Arconic completed the installation of its new manufacturing technology — the Very Thick Plate Stretcher. Located at the company’s facility in Davenport, Iowa, the stretcher improves the performance of thick aluminum and aluminum-lithium plate in aerospace and industrial applications. The stretching process reduces stress introduced into the plate as part of the manufacturing process, resulting in a part that is more easily machined and processed by customers.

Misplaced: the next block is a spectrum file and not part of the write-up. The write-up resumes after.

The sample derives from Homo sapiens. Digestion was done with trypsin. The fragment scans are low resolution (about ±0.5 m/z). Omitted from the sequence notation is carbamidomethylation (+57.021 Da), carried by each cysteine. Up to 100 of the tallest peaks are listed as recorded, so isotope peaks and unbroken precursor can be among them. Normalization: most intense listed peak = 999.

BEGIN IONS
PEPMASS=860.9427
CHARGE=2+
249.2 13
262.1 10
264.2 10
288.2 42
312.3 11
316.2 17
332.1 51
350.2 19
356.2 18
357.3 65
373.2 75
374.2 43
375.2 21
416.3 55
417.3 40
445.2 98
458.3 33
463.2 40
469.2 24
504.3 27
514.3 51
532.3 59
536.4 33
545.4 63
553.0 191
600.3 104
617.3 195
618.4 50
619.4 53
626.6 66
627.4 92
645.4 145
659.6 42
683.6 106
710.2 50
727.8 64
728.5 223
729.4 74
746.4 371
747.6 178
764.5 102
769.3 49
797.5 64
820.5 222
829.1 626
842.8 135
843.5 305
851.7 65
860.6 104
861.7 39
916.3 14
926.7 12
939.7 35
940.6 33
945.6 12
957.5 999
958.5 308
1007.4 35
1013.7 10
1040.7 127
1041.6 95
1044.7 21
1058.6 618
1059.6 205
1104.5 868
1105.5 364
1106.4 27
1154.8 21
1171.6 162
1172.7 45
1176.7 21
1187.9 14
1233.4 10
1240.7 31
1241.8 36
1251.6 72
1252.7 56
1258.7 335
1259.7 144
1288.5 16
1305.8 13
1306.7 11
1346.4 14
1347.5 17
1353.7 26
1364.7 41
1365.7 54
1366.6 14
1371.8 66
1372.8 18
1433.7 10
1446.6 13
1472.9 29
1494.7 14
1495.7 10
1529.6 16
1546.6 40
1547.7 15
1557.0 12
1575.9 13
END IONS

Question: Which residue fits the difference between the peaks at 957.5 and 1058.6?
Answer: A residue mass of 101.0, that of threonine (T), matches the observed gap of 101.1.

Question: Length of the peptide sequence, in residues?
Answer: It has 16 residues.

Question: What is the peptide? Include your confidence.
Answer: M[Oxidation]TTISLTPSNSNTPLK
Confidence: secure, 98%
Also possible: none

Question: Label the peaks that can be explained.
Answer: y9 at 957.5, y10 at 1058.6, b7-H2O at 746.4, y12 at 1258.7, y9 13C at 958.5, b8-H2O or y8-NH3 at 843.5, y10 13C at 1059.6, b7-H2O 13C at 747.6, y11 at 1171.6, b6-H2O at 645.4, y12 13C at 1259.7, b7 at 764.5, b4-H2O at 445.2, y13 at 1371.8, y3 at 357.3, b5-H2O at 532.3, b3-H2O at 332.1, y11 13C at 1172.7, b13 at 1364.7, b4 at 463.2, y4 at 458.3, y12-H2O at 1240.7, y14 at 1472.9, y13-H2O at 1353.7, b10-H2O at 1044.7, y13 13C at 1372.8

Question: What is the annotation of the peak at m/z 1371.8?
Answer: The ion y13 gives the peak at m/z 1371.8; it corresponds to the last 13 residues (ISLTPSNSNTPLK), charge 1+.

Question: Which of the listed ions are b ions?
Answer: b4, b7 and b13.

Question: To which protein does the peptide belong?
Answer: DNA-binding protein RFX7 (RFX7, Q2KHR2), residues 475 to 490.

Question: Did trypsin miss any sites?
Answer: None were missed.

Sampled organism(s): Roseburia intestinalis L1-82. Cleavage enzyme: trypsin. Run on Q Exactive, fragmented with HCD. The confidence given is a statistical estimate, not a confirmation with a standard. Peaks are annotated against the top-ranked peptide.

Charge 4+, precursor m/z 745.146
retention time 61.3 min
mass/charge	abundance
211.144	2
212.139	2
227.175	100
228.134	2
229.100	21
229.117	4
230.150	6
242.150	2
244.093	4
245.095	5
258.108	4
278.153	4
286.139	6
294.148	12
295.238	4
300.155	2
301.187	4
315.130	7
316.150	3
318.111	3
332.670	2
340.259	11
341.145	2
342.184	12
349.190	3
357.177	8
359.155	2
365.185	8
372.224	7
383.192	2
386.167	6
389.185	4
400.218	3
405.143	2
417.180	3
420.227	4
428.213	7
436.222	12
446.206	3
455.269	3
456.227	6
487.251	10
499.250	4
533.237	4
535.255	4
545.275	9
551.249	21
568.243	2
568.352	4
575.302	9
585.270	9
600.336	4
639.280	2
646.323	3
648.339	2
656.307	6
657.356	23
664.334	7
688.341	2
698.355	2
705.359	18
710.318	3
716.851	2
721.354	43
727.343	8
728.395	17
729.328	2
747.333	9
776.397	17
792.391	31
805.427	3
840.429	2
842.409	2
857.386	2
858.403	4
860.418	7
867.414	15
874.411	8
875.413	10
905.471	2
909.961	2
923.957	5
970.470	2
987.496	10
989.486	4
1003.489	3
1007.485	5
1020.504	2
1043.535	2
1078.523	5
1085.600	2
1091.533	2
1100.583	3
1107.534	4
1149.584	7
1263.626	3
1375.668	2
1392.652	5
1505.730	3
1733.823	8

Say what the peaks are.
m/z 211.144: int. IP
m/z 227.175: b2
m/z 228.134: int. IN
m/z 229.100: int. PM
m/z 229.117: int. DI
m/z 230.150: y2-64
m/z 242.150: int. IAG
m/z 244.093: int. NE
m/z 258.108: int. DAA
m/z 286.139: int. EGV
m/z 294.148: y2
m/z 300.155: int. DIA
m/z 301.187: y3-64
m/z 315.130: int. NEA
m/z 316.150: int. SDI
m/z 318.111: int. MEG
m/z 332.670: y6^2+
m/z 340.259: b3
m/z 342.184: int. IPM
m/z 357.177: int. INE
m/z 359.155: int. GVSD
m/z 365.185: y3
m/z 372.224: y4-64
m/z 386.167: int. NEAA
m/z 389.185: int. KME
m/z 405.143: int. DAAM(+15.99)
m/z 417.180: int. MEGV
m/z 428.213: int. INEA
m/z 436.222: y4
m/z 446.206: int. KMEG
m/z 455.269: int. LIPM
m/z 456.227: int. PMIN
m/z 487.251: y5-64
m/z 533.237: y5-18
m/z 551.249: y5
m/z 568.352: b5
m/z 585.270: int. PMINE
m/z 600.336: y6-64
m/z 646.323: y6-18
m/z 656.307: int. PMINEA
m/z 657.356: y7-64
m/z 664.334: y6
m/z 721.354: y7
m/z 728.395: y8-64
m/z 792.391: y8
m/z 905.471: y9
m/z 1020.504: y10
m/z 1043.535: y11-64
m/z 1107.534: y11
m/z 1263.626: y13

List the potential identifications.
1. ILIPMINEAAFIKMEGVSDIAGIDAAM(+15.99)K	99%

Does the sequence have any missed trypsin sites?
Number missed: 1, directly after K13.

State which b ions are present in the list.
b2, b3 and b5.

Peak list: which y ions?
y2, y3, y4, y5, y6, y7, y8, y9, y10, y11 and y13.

Arconic officials on Tuesday announced the company has completed the installation of its new manufacturing technology, the Very Thick Plate Stretcher, at its Davenport facility. The Stretcher produces highly-differentiated aerospace and industrial plate. The investment in the Stretcher is backed by customer contracts, including one with Airbus, valued at approximately $1 billion. The project was completed on time with an investment of approximately $150 million, approximately $40 million under budget. The Stretcher improves the performance of thick aluminum and aluminum-lithium plate in aerospace and industrial applications, reducing stress introduced into the plate as part of the manufacturing process and resulting in a part that is more easily machined and processed by customers. According to a company news release, the Stretcher will allow Arconic, formerly Alcoa, to service the existing aerospace plate market while letting airframe builders make large wing ribs, fuselage frames and bulkheads in new sizes and thickness. “This investment was made to expand Arconic’s leadership in the aerospace market and create profitable growth in attractive industrial markets,” said Arconic Chairman and Chief Executive Officer Klaus Kleinfeld. “The Stretcher allows Arconic to offer a variety of new products: in aerospace, we can now help aircraft engineers push the boundaries of design and performance. “In other industrial applications, such as semiconductors and consumer electronics, Stretcher material helps increase productivity and reduce cost,” he said. “In both cases, Arconic will help create demand that we are uniquely positioned to meet. And making all of this possible is our team in Davenport, who delivered this massive project on time and $40 million under budget.” Arconic’s Davenport facility has begun qualifying material for its customers. Product shipments to aerospace customers are expected to begin in the fourth quarter. The Stretcher also can be used to make some of the thickest, longest and widest plate for plastics manufacturing molds and on manufacturing chambers for the consumer electronics and semiconductor industries. Product shipments to industrial customers are expected to begin in the second quarter.